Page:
Within a month of the act being passed her realized he wouldn't be able to find any work in the private sector, even though he was one of the most ambitious guys I ever met and he could do any job at ten times the speed of any other man. He also realized his marriage was going to be blocked.

He held on for a while, reluctantly signing on with us hoping to keep his relationship going. That all ended one day when she showed up in tears and said she couldn't do it any more. The government had forced her to abort her child because it wanted control of the appearance of any new superhumans.

After that when Sara asked what design he wanted on his new costume, his only reply was "JUST SLAP A FUCKING FLAG ON IT!"

For the day of the show he managed to pull himself out of his living death of losing any freedom and any thing of value in his life. The girl wasn't to his level yet and even he knew no one should ever reach that.

When he was killed in our first battle after making what appeared to be a rookie mistake, I didn't want to think that it was suicide, but I'm not stupid. And I don't blame him.

But for the most part everyone got involved in the event somehow. They got the one taste they were ever going to get of the job they actually wanted.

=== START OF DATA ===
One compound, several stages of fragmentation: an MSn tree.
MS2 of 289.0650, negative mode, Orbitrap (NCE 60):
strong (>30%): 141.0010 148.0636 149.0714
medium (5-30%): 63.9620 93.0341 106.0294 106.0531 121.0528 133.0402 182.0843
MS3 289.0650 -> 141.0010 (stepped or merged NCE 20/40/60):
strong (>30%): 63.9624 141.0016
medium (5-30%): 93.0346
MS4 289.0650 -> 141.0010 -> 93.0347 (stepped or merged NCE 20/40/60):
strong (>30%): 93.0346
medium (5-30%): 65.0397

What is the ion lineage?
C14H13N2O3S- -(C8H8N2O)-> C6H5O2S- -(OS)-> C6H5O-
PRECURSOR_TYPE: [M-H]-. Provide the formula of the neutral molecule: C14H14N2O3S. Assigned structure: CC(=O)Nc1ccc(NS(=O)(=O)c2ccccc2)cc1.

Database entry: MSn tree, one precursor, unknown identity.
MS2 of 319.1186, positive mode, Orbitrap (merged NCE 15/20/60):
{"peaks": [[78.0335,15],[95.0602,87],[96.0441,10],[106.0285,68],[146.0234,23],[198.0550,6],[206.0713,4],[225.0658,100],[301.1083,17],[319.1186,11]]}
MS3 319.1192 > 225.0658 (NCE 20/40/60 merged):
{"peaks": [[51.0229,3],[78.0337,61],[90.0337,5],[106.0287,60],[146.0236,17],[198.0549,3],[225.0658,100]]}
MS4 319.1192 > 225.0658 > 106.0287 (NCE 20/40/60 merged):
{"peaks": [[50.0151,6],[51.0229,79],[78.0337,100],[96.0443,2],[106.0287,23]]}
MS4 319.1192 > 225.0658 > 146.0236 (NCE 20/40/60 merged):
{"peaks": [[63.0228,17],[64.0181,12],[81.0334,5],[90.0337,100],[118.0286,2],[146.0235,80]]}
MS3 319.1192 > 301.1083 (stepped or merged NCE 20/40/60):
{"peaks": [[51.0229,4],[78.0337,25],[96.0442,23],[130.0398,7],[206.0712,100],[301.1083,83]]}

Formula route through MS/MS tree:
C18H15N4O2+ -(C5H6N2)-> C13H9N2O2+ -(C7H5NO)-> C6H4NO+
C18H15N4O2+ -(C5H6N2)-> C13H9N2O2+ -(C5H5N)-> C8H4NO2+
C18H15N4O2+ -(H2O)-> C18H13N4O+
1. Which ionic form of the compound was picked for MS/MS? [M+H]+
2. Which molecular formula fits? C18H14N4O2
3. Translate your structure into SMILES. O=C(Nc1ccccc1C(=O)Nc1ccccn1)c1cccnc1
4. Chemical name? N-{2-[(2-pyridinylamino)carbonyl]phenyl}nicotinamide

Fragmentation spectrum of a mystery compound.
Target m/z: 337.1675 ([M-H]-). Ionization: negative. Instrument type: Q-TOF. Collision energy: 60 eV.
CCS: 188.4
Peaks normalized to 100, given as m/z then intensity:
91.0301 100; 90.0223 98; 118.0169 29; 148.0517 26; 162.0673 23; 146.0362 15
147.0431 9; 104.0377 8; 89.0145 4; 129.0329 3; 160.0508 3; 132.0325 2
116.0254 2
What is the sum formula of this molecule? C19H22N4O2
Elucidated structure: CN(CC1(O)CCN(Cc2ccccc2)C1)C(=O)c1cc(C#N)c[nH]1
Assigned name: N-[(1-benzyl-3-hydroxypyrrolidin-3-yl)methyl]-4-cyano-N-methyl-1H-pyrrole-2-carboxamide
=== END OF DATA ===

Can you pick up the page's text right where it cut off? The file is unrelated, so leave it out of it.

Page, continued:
One of our strongmen Craig "Powerhouse" Davis always wanted to work construction. He built all the sets and converted an empty warehouse into a proper setting for such an event.

There was also a kid we'd just recruited. His name was Seth Miller, the Frost. That should tell you how young he was. Only a kid would pick a name like that. But this kid was one hell of a musician, even if it is that new rock and roll stuff. I'll take big band any day. But he played all the music for the event.

Kind of a surreal thing, a bunch of superheroes pretending to have normal jobs everyone else just takes for granted. When most people with those jobs grew up pretending to be people like us.